With my nose continually in a manuscript, a book, or my RSS feed, I overlook a lot of the latest innovations in artistic disciplines other than creative writing. If there’s time to relax and be entertained, the diversions I rely on are the old, familiar standbys: television, DVDs, live music. I ought to be embarrassed to admit that I’ve only recently begun to fill an iPod with music files.
News, reviews, and recommendations drift across my computer screen all day. I can pay attention to anything I choose, and I’m pretty good at ignoring insignificant distractions. I can focus. Always could.
This weekend, a couple of items I read online (in VSL email reproduced here and in a New York Times article here) snapped something into place. Suddenly, I realized the quality of some—I’m not even sure what to call it—video entertainment on the Web has reached the level at which it could become an acceptable substitute for all of the other recorded entertainment I enjoy through other channels. No, it can’t supplant the live performances, but certainly Web video exposes me to new performers.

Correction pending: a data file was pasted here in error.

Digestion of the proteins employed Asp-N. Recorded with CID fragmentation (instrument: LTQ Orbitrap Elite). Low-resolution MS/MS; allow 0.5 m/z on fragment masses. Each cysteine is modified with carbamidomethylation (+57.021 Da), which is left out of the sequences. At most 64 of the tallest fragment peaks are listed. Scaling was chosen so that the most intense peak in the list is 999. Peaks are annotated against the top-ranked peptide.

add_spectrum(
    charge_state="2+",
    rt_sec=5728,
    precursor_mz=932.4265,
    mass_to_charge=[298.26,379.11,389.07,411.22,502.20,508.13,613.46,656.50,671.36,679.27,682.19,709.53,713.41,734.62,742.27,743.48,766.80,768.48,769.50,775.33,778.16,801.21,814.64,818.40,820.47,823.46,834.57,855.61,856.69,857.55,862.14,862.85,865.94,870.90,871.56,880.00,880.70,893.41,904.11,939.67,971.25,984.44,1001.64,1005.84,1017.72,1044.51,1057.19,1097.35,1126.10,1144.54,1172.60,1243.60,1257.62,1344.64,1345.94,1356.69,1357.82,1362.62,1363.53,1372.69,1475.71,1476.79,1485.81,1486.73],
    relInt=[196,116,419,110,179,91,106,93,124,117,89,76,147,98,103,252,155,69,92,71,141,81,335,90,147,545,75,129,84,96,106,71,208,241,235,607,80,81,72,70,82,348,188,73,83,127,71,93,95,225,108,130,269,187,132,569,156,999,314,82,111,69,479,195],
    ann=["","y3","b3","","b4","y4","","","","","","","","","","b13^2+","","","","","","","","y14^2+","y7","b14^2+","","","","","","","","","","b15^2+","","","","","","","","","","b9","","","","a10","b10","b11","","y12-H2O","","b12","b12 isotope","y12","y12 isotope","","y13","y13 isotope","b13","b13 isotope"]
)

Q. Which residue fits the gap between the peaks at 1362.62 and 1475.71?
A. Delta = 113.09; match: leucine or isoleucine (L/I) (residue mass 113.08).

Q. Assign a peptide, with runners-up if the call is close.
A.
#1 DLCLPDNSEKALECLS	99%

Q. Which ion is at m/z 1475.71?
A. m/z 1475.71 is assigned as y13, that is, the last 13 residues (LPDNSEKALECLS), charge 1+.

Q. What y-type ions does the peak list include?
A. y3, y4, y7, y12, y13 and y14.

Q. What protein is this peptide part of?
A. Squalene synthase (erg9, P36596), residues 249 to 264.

If you’re rolling your eyes as you read this, believe me, I’m laughing with you. On the other hand, if, like me, you hadn’t yet discovered that you can watch on the Web free, hour-long episodes of Austin City Limits, which I can never manage to catch on TV, or
three five- to fifteen-minute webisodes of Lisa Kudrow’s comedy “Web Therapy,” then maybe this blogpost (which merely restates information I obtained from the Observer Media Group and the Times) was worth reading.
I’d embed the videos in this post, but I always need to create a neural pathway, as well as a bookmark, to the URL, or it won’t be quite as easy to find again later.
Do you watch any online programs like these? Let me know what I’m missing.